Sunday, January 1, 2006

X and Y

It's often assumed that the best stories are those which focus the most closely on their theme and/or plot. All things not central should be edited out. Every element must tend toward a single end. Even style ought to be disciplined, ought to be pruned of all nonesential verbiage.

Yet any number of writers have produced great work which defies the above guidelines. Melville, Tolkien, John Cowper Powys, Iain Sinclair — these writers produce fascinating, powerful work which refuses the centripetal urge. What I mean by that is that in Moby Dick or The Lord of the Rings there are any number of long passages, about whaling or the history of Middle-Earth, which seem to have nothing to do with what the book is ostensibly about. These are novels which resist the urge to cohere; which do not have a single centre of gravity giving unity to their text. A centre of gravity, in this context, might be a story or a conscious theme; it is some idea which is developed, and which gives obvious form to a novel.

Yet even books which resist the pressure of gravity still very clearly have a form, have some kind of coherency and structure which gives them a unity. The Lord of the Rings would not be what it is if the long passages on landscape or history were excised. Moby Dick would not be what it is without the long passages on whaling. A Glastonbury Romance would not be what it is without the shifting, multiple points-of-view which extend even to the cosmic forces of the universe. There is not necessarily a conscious attempt to pull all this material into a shape. It's just there. Part of the world the writer presents. Something the writer felt compelled to include, something which works in defiance of accepted critical strictures.

In fact, if you look at the underlying principle of said accepted critical strictures, you quickly realise that they don't make much sense. There was a Peanuts cartoon once where Linus bugged Lucy to tell him a story until she finally gave in and snapped out: "A man was born. He lived and died. The end." And that was the story. And the truth is this: If you really wanted to cut down a story as far as possible, there's really not much more to say.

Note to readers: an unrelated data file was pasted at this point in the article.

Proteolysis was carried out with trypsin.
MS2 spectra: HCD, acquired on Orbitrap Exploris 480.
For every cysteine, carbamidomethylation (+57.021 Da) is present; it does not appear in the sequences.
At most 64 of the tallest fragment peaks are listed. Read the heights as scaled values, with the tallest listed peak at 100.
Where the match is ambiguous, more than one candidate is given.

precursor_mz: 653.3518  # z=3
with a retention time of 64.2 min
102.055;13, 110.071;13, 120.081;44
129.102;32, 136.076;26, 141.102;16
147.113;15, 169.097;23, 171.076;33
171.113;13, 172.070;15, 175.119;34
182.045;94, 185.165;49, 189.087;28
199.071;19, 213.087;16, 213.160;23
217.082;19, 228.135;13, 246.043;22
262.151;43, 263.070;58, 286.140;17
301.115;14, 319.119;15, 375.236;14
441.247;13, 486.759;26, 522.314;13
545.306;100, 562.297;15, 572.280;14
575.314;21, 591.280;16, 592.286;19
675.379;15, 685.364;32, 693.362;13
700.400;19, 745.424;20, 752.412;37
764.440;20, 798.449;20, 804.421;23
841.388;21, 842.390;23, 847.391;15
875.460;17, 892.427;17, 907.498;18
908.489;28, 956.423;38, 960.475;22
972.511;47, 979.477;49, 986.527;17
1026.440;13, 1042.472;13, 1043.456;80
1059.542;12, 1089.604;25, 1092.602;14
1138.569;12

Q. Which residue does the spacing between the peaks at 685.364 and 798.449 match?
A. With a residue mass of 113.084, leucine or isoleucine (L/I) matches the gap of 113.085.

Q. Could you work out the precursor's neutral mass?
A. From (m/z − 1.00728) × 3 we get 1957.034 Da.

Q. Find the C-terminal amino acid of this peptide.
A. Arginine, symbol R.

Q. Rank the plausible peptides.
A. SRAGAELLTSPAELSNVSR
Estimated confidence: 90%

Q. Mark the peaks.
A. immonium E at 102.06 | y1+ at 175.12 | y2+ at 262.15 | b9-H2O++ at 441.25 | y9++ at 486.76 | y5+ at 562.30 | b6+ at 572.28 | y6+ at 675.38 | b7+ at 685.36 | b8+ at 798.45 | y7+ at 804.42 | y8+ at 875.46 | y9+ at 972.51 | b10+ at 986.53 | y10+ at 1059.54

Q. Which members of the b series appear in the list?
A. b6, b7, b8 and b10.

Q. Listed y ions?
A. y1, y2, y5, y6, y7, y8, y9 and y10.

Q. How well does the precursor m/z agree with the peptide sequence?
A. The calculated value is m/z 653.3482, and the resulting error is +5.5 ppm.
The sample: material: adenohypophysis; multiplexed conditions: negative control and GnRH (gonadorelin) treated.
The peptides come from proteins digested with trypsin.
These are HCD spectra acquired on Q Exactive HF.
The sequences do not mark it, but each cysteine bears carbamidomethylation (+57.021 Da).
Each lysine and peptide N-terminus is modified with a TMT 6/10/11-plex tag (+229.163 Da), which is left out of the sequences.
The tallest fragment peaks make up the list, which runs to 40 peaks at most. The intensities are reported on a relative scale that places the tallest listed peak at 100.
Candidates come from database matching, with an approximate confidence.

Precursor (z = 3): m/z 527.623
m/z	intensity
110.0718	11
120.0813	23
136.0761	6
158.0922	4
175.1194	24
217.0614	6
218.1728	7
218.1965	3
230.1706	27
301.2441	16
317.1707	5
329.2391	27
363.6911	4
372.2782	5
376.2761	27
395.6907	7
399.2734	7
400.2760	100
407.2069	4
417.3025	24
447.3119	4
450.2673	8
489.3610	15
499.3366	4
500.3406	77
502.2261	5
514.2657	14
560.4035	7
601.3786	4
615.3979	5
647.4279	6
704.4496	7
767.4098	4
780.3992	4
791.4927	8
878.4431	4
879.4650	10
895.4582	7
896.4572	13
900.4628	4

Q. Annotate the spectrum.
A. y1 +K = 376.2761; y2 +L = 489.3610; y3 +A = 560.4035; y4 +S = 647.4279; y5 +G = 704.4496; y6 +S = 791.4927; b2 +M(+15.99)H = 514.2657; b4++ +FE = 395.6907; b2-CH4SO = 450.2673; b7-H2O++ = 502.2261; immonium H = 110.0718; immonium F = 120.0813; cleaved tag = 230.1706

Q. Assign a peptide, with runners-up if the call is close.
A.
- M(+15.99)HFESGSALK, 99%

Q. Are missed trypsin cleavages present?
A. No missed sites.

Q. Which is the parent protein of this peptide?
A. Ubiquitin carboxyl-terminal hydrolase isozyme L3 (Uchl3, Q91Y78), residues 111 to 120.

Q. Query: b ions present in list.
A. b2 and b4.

So, let's consider the possibility that while it is true that what gives a story its shape is what you leave out, it is also true that what gives a story its meaning, its importance, is what you leave in.

Think of it like a graph. The horizontal axis is a measure of plot; the drive forward, the development of story or theme. The vertical axis, on the other hand, is a measure of the material the author brings to the story. The didactic material. The connections, the atmosphere, all the things which aren't logically relevant but which are artistically necessary.

Traditional critical thought, then, would suggest that a straight line across the horizontal axis is the ideal shape for a story. But I suspect that stories of that kind are at some level unsatisfying. Certainly a lot of cleverness in the construction of, say, a mainstream film story goes into disgusing necessary elements, making them seem like interesting side bits until the story reaches the point where they stand revealed as vital to the forward momentum of the plot. The result is something smooth, clever, and fundamentally empty. There's a lack of healthy eccentricity.

So if not a straight line, what? A straight line up the vertical axis would be at least as unsatisfying, in a narrative sense. Perhaps that's the line of nonfiction; of an encyclopedia. Narrative entirely forsaken, information finding its own order.

Likely the old image of a narrative arc is most apt. A story begins, slowly moves forward, accreting images and facts and background, then at a certain point begins to really rush toward its climax, with less extraneous material being thrown in. But the amount of vertical detail given earlier lends the arc a steepness, a velocity, as it races toward the finish.

Then again, perhaps some stories don't have a single line, a single equation, to them at all. Perhaps just as some cosmological theories suggest that the universe is closed, finite, and some sugest it's open and endless, so some stories are closed (horizonally-oriented) and some are open (vertically-oriented).

The point is mainly that there are a lot of different ways to think about stories and story structure; sometimes conventional wisdom is best ignored, opening oneself up to a potentially useful point of view.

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